Well, I knew it would happen someday. I knew I would fall off the cultural merry-go-round all together and become a bitter, kvetching old woman, taking pot-shots at the "young people" and "that garbage they call entertainment." I just didn't think it would happen at age 32.

What the hell was Baz Luhrmann thinking, anyway? Was he just trying to be original? If so, what was up with the hackneyed, stale, no-good-excuse-for-a plot? How about being original by writing a movie that is interesting, entertaining, AND beautiful to look at? (I want to live in the elephant, by the way.)

It's true, I admit it, visually, this film was an eyepopper. Those reds! Those blues! But instead of redeeming this vastness of suck, the gorgeousness of its production made it's other flaws all the more tragic. Can you imagine a movie this luscious with a real plot? With a real avant-garde edge? That would be too much for most people to bear, I guess. We'd all pass out dead in the theater from an overdose of magnificence and wake up in Heaven and be disappointed at the substandard lighting effects and insufficient color saturation. More gold in the halos, people! More rouge on the archangels! And let's get some top 40 hits playing in the background, can't we? This is HEAVEN, for christ's sake!

Oh, I wanted this movie to be so much better! When I saw the trailer a few weeks ago, I was flattened. My jaw dropped. My heart raced. It was so much like my dreams I couldn't stand it. I honestly felt like crying. And even as the trailer ended, the horrible prayer formed on my lips--please God, don't let this movie suck.

I've only been that seduced by a trailer twice before in my life. The first time was the trailer for Brazil. And that was the most joyous event of my life, because I saw the film and it was actually better than I could have hoped. I stayed in the theater and watched it again before floating home on an orgasmic cloud. Then, there was the trailer for Beetlejuice. I was similarly ravished, and I skipped class to catch the first matinee. But I was betrayed! Beetlejuice stunk! How could it be? How could that fabulous trailer have disguised a film that consisted entirely of Michael Keaton pratfalling and Geena Davis looking all bug-eyed and creepy?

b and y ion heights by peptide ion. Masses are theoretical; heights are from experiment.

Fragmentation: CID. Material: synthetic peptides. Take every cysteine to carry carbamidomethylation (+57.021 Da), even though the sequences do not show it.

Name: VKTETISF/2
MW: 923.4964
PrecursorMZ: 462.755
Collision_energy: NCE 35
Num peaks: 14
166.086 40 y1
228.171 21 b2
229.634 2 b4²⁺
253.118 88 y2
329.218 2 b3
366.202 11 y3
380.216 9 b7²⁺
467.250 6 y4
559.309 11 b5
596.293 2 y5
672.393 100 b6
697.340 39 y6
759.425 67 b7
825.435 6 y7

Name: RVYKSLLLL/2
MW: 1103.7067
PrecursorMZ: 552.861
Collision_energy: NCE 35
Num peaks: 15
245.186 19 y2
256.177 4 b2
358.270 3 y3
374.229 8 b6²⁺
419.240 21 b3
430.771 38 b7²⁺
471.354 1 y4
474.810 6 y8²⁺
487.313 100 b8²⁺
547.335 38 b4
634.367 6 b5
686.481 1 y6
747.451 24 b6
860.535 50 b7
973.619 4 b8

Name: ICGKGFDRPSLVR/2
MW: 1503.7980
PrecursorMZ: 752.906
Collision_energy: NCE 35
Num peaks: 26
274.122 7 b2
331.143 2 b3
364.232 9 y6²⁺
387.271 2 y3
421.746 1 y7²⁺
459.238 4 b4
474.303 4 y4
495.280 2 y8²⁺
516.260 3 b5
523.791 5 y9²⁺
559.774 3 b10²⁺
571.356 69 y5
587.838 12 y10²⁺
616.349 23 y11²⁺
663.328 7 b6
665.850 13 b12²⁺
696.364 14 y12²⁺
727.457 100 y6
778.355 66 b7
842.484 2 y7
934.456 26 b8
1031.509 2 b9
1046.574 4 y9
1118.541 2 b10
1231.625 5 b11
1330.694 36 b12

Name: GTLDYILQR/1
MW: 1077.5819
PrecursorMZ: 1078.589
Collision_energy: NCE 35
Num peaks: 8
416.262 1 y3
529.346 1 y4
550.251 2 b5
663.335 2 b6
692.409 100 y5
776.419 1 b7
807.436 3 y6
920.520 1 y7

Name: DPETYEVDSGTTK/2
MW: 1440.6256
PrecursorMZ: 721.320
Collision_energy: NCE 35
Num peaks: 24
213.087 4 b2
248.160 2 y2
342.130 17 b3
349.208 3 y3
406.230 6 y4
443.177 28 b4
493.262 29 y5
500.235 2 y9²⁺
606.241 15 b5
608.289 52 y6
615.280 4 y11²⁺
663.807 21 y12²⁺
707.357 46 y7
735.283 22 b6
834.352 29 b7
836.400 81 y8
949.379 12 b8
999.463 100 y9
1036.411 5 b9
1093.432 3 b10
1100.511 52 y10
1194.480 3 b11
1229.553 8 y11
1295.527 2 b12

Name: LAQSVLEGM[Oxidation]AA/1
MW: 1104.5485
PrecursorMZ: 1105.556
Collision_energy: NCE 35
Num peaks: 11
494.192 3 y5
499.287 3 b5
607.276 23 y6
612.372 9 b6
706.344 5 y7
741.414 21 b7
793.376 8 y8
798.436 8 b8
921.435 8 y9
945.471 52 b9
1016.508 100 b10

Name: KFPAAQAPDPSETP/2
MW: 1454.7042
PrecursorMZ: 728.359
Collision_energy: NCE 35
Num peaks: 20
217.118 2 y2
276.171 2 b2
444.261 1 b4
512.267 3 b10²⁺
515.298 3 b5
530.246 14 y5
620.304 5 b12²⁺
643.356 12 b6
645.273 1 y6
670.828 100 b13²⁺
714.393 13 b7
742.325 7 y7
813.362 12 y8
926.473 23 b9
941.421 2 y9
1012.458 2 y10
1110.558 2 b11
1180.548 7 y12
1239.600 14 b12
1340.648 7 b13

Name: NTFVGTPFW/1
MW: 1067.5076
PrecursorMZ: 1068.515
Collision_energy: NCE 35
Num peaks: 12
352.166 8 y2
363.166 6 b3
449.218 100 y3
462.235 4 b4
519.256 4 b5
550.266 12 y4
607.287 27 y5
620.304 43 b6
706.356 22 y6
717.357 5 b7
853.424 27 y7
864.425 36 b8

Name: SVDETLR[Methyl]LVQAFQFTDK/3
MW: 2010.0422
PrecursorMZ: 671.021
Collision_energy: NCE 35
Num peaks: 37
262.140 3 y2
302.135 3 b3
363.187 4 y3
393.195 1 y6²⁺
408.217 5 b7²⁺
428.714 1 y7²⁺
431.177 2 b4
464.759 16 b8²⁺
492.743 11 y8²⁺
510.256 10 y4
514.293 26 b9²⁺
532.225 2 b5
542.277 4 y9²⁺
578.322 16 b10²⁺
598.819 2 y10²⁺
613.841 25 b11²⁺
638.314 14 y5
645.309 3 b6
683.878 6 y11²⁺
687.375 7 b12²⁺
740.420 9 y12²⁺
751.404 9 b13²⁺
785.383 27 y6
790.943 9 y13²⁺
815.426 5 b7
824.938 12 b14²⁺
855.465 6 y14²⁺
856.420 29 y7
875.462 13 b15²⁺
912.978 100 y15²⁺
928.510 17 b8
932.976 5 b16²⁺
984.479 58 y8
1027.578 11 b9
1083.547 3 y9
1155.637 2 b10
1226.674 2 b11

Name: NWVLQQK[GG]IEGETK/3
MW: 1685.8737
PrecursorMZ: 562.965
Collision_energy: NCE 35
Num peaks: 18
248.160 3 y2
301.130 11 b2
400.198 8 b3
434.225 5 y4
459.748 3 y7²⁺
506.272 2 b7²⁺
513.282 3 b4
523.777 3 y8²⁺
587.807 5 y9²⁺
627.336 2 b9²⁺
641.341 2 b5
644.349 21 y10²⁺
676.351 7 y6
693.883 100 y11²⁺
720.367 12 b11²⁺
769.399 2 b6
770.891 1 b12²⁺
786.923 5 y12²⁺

Anyhow, with Moulin Rouge I was determined to keep my chin up and let the chips fall where they might. I maintained my cheerful optimism and cockeyed hope. True to form, I skipped work to see the first matinee. My God, but that was a long five hours. I squirmed in my seat, wondering what mediocre "hit" they were going to butcher next (I would never have thought it possible to butcher "Like a Virgin,"--can you kill a pig that's already dead?--but Luhrmann seems to have taken this as a challenge, rather than a caution.)

The snap for me came at the part of the movie, when Jim Broadbent is talking about "Spectacular Spectacular" and he refers to it as the "all-singing, all-dancing" something or other. At that moment, I couldn't get the Fight Club quote out of my head (nod to Chuck Palanhiuk, like he needs a nod from me): "We are the all-singing, all-dancing crap of the world."

So true.